Gibson SG Supra
Gibson has offered all kinds of SG variants over the years, so we shouldn't be surprised to receive a new version that appears very un-SG-like at first glance. The Supra is modern-minded, from basic material choices to the piezo-loaded Fishman Powerbridge.
A different spin...
An SG body seems extremely thin to Les Paul or Tele players; these measure just 34mm at the fattest point. The Supra is all maple below its natural nitrocellulose finish - around 16mm of flamed maple cap atop a two-piece 18mm maple back.
The Supra has a chunky mahogany neck, which might account for its thick tone, although there are other things to consider. One of which is the fingerboard material, which is ebony look-alike Richlite. We've liked the look and feel of Richlite on Gibson and Martin guitars of late, and we do so again here.
With 24 medium jumbo frets and the SG's already extended neck position, upper-neck access is a breeze. Your fretting hand ends up a long way 'left' of where a Strat or Les Paul would be, but you adapt to it, just as you do the SG's customary neck 'whip'.
There's not a great deal of body or heel mass where neck joins body, so it's easy to bend the necks while playing. That's either a wonderful opportunity or an annoying hindrance depending on your point of view; we tend to treat SG necks like a subtle vibrato arm and constantly be shimmering notes and chords as they sustain.
Gibson's finishing and quality control has been the subject of much debate over the years. There's very little to criticise here other than aesthetic annoyances such as pickup ring heights not being aligned, control cavity plates not precise with their recesses and some untidy wiring.
Binding is rarely 100 per cent perfect. Do you care? It's a contentious question, but this reviewer really doesn't.
The guitar has been factory Plek'd (a machine that does a pretty decent job of the frets, with the guitar under the right tension). Whether it's solely the work of the machine or some added human attention, it plays very nicely - exactly as you'd hope at this price.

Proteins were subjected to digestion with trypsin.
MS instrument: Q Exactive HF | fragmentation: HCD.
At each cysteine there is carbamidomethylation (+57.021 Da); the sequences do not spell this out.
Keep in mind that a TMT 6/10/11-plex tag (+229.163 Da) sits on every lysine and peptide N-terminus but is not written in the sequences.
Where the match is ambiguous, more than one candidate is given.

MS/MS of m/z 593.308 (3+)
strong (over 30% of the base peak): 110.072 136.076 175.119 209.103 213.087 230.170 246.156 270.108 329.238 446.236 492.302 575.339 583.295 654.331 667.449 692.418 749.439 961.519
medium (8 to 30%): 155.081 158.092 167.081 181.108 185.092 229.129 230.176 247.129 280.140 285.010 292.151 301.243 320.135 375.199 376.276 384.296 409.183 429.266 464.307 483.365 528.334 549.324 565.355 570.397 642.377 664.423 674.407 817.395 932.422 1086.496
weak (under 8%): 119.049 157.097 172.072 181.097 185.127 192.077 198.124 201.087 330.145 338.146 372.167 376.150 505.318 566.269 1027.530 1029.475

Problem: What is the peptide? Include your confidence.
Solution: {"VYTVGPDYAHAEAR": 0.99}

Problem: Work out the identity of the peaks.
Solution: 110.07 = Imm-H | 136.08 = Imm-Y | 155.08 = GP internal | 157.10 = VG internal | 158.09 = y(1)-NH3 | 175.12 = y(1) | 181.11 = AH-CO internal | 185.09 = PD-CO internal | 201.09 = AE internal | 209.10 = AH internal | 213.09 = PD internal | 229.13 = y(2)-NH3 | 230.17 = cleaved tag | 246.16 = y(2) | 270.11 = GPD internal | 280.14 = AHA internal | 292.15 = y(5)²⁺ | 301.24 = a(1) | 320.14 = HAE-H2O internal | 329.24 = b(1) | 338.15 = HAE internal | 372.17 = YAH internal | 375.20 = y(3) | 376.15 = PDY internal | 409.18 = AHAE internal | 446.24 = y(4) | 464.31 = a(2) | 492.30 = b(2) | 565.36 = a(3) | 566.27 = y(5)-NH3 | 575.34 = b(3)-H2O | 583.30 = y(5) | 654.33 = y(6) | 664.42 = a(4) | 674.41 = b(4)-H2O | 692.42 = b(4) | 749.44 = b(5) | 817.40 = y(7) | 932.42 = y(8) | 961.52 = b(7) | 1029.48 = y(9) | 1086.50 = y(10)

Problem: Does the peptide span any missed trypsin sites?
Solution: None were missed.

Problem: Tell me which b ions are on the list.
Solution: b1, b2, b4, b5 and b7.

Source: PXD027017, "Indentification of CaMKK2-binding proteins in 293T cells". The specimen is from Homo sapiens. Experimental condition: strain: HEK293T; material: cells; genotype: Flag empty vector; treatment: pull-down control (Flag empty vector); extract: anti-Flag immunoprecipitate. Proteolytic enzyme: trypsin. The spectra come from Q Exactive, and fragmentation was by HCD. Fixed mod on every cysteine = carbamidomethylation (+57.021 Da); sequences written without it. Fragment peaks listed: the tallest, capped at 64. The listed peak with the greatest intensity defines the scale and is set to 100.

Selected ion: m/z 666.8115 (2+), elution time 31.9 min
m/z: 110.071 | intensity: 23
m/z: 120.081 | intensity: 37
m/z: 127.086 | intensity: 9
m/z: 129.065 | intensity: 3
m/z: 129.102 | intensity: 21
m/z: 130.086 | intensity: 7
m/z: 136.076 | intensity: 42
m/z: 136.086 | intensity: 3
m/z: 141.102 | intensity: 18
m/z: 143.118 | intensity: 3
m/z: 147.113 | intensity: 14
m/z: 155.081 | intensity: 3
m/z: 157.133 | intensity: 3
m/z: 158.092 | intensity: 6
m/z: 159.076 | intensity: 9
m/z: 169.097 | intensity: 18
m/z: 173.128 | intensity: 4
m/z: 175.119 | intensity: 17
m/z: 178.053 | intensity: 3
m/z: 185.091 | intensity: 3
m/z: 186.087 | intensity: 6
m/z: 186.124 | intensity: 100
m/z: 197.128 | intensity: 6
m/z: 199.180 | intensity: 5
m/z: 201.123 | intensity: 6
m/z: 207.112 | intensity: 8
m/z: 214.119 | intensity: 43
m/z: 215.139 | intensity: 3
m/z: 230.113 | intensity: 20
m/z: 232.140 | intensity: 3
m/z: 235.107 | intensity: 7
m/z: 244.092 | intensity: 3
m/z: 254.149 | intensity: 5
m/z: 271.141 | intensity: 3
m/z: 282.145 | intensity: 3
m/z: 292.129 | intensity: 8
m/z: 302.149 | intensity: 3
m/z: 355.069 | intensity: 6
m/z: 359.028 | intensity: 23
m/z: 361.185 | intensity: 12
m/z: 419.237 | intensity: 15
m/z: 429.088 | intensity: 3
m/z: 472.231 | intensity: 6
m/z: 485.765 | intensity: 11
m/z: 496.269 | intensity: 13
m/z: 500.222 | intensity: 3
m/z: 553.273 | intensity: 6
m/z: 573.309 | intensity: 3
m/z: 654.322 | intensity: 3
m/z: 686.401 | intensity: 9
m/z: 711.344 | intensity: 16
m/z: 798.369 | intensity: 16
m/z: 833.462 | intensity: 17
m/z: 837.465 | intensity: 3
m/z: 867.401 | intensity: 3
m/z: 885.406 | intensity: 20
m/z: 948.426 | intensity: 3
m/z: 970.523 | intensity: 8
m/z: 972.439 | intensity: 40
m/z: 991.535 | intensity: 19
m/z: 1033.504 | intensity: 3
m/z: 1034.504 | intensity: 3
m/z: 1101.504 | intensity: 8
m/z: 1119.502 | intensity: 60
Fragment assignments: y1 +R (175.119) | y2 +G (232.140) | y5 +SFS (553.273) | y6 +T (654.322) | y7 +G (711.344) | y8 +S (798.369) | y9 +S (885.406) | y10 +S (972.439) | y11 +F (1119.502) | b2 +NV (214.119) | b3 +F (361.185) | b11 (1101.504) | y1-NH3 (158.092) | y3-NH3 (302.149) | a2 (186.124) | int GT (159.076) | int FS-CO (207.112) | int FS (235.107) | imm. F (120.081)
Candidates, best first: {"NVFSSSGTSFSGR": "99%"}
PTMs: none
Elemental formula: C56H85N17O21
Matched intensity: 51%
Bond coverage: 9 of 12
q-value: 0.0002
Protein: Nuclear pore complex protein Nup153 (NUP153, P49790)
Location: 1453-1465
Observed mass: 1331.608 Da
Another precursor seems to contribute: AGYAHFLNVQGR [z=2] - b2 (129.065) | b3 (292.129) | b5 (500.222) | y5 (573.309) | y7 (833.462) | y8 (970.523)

Feel and sounds
Played clean, it has that urgent, forthright delivery that has less width than a Les Paul and more punch than a Tele. There's a fairly thick sound, albeit with perhaps a slightly subdued midrange, but it certainly has an extra complexity compared with our reference all-mahogany SG Standard.
Light yet fat overdrive gives you an edgy blues delight, while a squarer clip brings brilliant classic rock crunch that, of course, screams AC/DC. Heavier gain is no problem: from rich, Southern rock and Texas blues right up to metal levels, the wax-potted '57 Classics seem like good all-rounders. If you dare venture a little Derek Trucks-type bottleneck, you get a hint of that eminently vocal midrange that makes the SG such a fantastic platform - sonically and practically - for slide.
The neck pickup feels overpowered compared with its bridge counterpart - we suspect all the pickups are wound the same, where the neck would be better balanced if it had a few less turns on the coils.
Bringing in the middle pickup, there's no Jimi-style out-of-phase honk, which is a shame, and you can't use the middle pickup on its own. Dialled in partially or fully, however, it does add some colour and width to any of the settings. Truth be told, we'd be happy with just two pickups, or better still, a phase option on the middle.
With the Supra's Fishman Powerbridge split out to a dedicated acoustic amp (we used an AER Alpha 3) and played with a thin pick, it's a good impression of a DI electro-acoustic tone. The low action and nickel strings aren't ideal for acoustic sounds or styles, but if you work to its strengths the resultant tones are usable in a live setting, should you have a handful of acoustic tones to cover.
There's also great potential in mixing these sounds with your electric tones, which could be as applicable in traditional jazz as much as the most progressive rock and pop.
The SG Supra is a versatile, modern instrument. Offering piezo sounds on top of the usual humbuckers isn't just useful for 'faking' acoustic tones, it's also an effective way of mixing in different tonalities and responses for players looking for something extra.
It's not a mass-appeal guitar visually, functionally or in terms of price, but if you're looking for a modern, hybrid 'super guitar' without the overtly modern aesthetic, this is it.